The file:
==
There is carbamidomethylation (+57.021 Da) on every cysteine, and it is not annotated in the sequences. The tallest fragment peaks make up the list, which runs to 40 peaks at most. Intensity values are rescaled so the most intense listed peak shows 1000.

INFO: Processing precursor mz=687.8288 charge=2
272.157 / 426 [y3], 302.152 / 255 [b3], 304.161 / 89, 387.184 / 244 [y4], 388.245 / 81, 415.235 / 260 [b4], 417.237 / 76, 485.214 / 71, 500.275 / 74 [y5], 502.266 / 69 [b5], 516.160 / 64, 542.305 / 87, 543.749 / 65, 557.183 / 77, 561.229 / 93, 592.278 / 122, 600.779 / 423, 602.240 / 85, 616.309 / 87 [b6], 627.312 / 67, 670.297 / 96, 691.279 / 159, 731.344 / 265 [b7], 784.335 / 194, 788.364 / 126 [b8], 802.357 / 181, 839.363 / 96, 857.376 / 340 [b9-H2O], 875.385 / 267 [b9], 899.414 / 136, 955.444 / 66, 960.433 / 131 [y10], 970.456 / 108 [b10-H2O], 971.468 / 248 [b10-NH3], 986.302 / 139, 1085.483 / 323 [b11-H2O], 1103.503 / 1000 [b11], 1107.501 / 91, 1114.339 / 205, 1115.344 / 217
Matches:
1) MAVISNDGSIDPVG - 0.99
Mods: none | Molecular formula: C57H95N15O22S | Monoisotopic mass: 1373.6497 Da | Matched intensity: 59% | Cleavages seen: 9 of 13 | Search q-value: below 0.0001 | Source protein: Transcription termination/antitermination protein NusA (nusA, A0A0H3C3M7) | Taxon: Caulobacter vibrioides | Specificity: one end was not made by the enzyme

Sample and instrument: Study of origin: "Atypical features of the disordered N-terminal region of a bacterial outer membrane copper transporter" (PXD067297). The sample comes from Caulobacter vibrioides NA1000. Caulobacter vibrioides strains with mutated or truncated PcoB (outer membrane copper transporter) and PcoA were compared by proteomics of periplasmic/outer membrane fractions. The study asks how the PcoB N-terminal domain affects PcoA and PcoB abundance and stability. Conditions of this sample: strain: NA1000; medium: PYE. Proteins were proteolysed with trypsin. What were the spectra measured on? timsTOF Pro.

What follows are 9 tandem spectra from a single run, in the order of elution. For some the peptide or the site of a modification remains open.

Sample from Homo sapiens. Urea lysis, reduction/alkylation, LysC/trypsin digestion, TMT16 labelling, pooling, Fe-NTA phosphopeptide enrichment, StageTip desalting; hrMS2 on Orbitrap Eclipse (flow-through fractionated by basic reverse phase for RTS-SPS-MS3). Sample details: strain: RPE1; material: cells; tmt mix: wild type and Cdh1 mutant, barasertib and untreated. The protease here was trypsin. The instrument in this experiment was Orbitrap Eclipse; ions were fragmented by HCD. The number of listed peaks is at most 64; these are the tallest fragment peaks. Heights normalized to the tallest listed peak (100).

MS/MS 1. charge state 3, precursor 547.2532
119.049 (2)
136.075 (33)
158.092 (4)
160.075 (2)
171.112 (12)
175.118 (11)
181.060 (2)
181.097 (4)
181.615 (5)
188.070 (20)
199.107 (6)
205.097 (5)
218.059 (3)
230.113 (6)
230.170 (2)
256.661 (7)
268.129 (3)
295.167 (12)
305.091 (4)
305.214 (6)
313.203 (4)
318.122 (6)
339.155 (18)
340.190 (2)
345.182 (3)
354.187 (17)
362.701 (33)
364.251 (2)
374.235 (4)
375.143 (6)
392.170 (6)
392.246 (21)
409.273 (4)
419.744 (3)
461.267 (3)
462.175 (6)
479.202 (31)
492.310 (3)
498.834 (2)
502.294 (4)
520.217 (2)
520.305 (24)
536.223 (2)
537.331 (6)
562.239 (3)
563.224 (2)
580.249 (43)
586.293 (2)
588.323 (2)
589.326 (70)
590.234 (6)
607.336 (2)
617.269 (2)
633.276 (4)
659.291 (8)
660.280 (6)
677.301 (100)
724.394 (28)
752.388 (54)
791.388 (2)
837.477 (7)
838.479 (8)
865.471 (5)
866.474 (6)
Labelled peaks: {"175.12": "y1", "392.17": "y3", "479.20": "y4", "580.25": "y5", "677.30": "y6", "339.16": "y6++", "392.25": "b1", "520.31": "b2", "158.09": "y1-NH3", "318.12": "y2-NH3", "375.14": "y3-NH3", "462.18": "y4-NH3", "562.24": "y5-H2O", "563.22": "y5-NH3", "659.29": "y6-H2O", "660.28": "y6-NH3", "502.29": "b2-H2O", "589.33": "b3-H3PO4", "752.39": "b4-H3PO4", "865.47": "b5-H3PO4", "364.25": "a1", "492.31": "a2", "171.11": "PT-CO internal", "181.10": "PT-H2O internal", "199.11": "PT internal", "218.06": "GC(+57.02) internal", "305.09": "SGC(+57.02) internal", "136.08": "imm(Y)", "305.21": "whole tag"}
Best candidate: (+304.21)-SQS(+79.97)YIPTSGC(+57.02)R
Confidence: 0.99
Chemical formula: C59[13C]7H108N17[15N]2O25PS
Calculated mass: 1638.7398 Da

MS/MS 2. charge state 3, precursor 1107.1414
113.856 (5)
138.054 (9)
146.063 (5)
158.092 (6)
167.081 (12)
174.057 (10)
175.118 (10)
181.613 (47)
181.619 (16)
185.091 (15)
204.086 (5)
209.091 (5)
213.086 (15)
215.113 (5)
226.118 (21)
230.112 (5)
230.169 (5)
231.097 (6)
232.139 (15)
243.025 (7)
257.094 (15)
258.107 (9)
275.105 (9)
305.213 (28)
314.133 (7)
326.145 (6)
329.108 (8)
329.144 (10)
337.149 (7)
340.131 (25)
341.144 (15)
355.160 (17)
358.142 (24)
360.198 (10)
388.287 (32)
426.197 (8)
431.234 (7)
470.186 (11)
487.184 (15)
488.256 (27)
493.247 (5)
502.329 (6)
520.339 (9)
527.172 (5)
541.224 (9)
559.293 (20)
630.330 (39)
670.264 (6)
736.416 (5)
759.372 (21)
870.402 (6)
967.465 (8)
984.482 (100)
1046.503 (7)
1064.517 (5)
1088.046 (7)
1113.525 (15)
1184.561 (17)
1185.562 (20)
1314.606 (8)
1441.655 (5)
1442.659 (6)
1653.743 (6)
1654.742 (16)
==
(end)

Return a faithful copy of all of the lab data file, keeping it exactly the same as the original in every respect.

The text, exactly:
There is carbamidomethylation (+57.021 Da) on every cysteine, and it is not annotated in the sequences. The tallest fragment peaks make up the list, which runs to 40 peaks at most. Intensity values are rescaled so the most intense listed peak shows 1000.

INFO: Processing precursor mz=687.8288 charge=2
272.157 / 426 [y3], 302.152 / 255 [b3], 304.161 / 89, 387.184 / 244 [y4], 388.245 / 81, 415.235 / 260 [b4], 417.237 / 76, 485.214 / 71, 500.275 / 74 [y5], 502.266 / 69 [b5], 516.160 / 64, 542.305 / 87, 543.749 / 65, 557.183 / 77, 561.229 / 93, 592.278 / 122, 600.779 / 423, 602.240 / 85, 616.309 / 87 [b6], 627.312 / 67, 670.297 / 96, 691.279 / 159, 731.344 / 265 [b7], 784.335 / 194, 788.364 / 126 [b8], 802.357 / 181, 839.363 / 96, 857.376 / 340 [b9-H2O], 875.385 / 267 [b9], 899.414 / 136, 955.444 / 66, 960.433 / 131 [y10], 970.456 / 108 [b10-H2O], 971.468 / 248 [b10-NH3], 986.302 / 139, 1085.483 / 323 [b11-H2O], 1103.503 / 1000 [b11], 1107.501 / 91, 1114.339 / 205, 1115.344 / 217
Matches:
1) MAVISNDGSIDPVG - 0.99
Mods: none | Molecular formula: C57H95N15O22S | Monoisotopic mass: 1373.6497 Da | Matched intensity: 59% | Cleavages seen: 9 of 13 | Search q-value: below 0.0001 | Source protein: Transcription termination/antitermination protein NusA (nusA, A0A0H3C3M7) | Taxon: Caulobacter vibrioides | Specificity: one end was not made by the enzyme

Sample and instrument: Study of origin: "Atypical features of the disordered N-terminal region of a bacterial outer membrane copper transporter" (PXD067297). The sample comes from Caulobacter vibrioides NA1000. Caulobacter vibrioides strains with mutated or truncated PcoB (outer membrane copper transporter) and PcoA were compared by proteomics of periplasmic/outer membrane fractions. The study asks how the PcoB N-terminal domain affects PcoA and PcoB abundance and stability. Conditions of this sample: strain: NA1000; medium: PYE. Proteins were proteolysed with trypsin. What were the spectra measured on? timsTOF Pro.

What follows are 9 tandem spectra from a single run, in the order of elution. For some the peptide or the site of a modification remains open.

Sample from Homo sapiens. Urea lysis, reduction/alkylation, LysC/trypsin digestion, TMT16 labelling, pooling, Fe-NTA phosphopeptide enrichment, StageTip desalting; hrMS2 on Orbitrap Eclipse (flow-through fractionated by basic reverse phase for RTS-SPS-MS3). Sample details: strain: RPE1; material: cells; tmt mix: wild type and Cdh1 mutant, barasertib and untreated. The protease here was trypsin. The instrument in this experiment was Orbitrap Eclipse; ions were fragmented by HCD. The number of listed peaks is at most 64; these are the tallest fragment peaks. Heights normalized to the tallest listed peak (100).

MS/MS 1. charge state 3, precursor 547.2532
119.049 (2)
136.075 (33)
158.092 (4)
160.075 (2)
171.112 (12)
175.118 (11)
181.060 (2)
181.097 (4)
181.615 (5)
188.070 (20)
199.107 (6)
205.097 (5)
218.059 (3)
230.113 (6)
230.170 (2)
256.661 (7)
268.129 (3)
295.167 (12)
305.091 (4)
305.214 (6)
313.203 (4)
318.122 (6)
339.155 (18)
340.190 (2)
345.182 (3)
354.187 (17)
362.701 (33)
364.251 (2)
374.235 (4)
375.143 (6)
392.170 (6)
392.246 (21)
409.273 (4)
419.744 (3)
461.267 (3)
462.175 (6)
479.202 (31)
492.310 (3)
498.834 (2)
502.294 (4)
520.217 (2)
520.305 (24)
536.223 (2)
537.331 (6)
562.239 (3)
563.224 (2)
580.249 (43)
586.293 (2)
588.323 (2)
589.326 (70)
590.234 (6)
607.336 (2)
617.269 (2)
633.276 (4)
659.291 (8)
660.280 (6)
677.301 (100)
724.394 (28)
752.388 (54)
791.388 (2)
837.477 (7)
838.479 (8)
865.471 (5)
866.474 (6)
Labelled peaks: {"175.12": "y1", "392.17": "y3", "479.20": "y4", "580.25": "y5", "677.30": "y6", "339.16": "y6++", "392.25": "b1", "520.31": "b2", "158.09": "y1-NH3", "318.12": "y2-NH3", "375.14": "y3-NH3", "462.18": "y4-NH3", "562.24": "y5-H2O", "563.22": "y5-NH3", "659.29": "y6-H2O", "660.28": "y6-NH3", "502.29": "b2-H2O", "589.33": "b3-H3PO4", "752.39": "b4-H3PO4", "865.47": "b5-H3PO4", "364.25": "a1", "492.31": "a2", "171.11": "PT-CO internal", "181.10": "PT-H2O internal", "199.11": "PT internal", "218.06": "GC(+57.02) internal", "305.09": "SGC(+57.02) internal", "136.08": "imm(Y)", "305.21": "whole tag"}
Best candidate: (+304.21)-SQS(+79.97)YIPTSGC(+57.02)R
Confidence: 0.99
Chemical formula: C59[13C]7H108N17[15N]2O25PS
Calculated mass: 1638.7398 Da

MS/MS 2. charge state 3, precursor 1107.1414
113.856 (5)
138.054 (9)
146.063 (5)
158.092 (6)
167.081 (12)
174.057 (10)
175.118 (10)
181.613 (47)
181.619 (16)
185.091 (15)
204.086 (5)
209.091 (5)
213.086 (15)
215.113 (5)
226.118 (21)
230.112 (5)
230.169 (5)
231.097 (6)
232.139 (15)
243.025 (7)
257.094 (15)
258.107 (9)
275.105 (9)
305.213 (28)
314.133 (7)
326.145 (6)
329.108 (8)
329.144 (10)
337.149 (7)
340.131 (25)
341.144 (15)
355.160 (17)
358.142 (24)
360.198 (10)
388.287 (32)
426.197 (8)
431.234 (7)
470.186 (11)
487.184 (15)
488.256 (27)
493.247 (5)
502.329 (6)
520.339 (9)
527.172 (5)
541.224 (9)
559.293 (20)
630.330 (39)
670.264 (6)
736.416 (5)
759.372 (21)
870.402 (6)
967.465 (8)
984.482 (100)
1046.503 (7)
1064.517 (5)
1088.046 (7)
1113.525 (15)
1184.561 (17)
1185.562 (20)
1314.606 (8)
1441.655 (5)
1442.659 (6)
1653.743 (6)
1654.742 (16)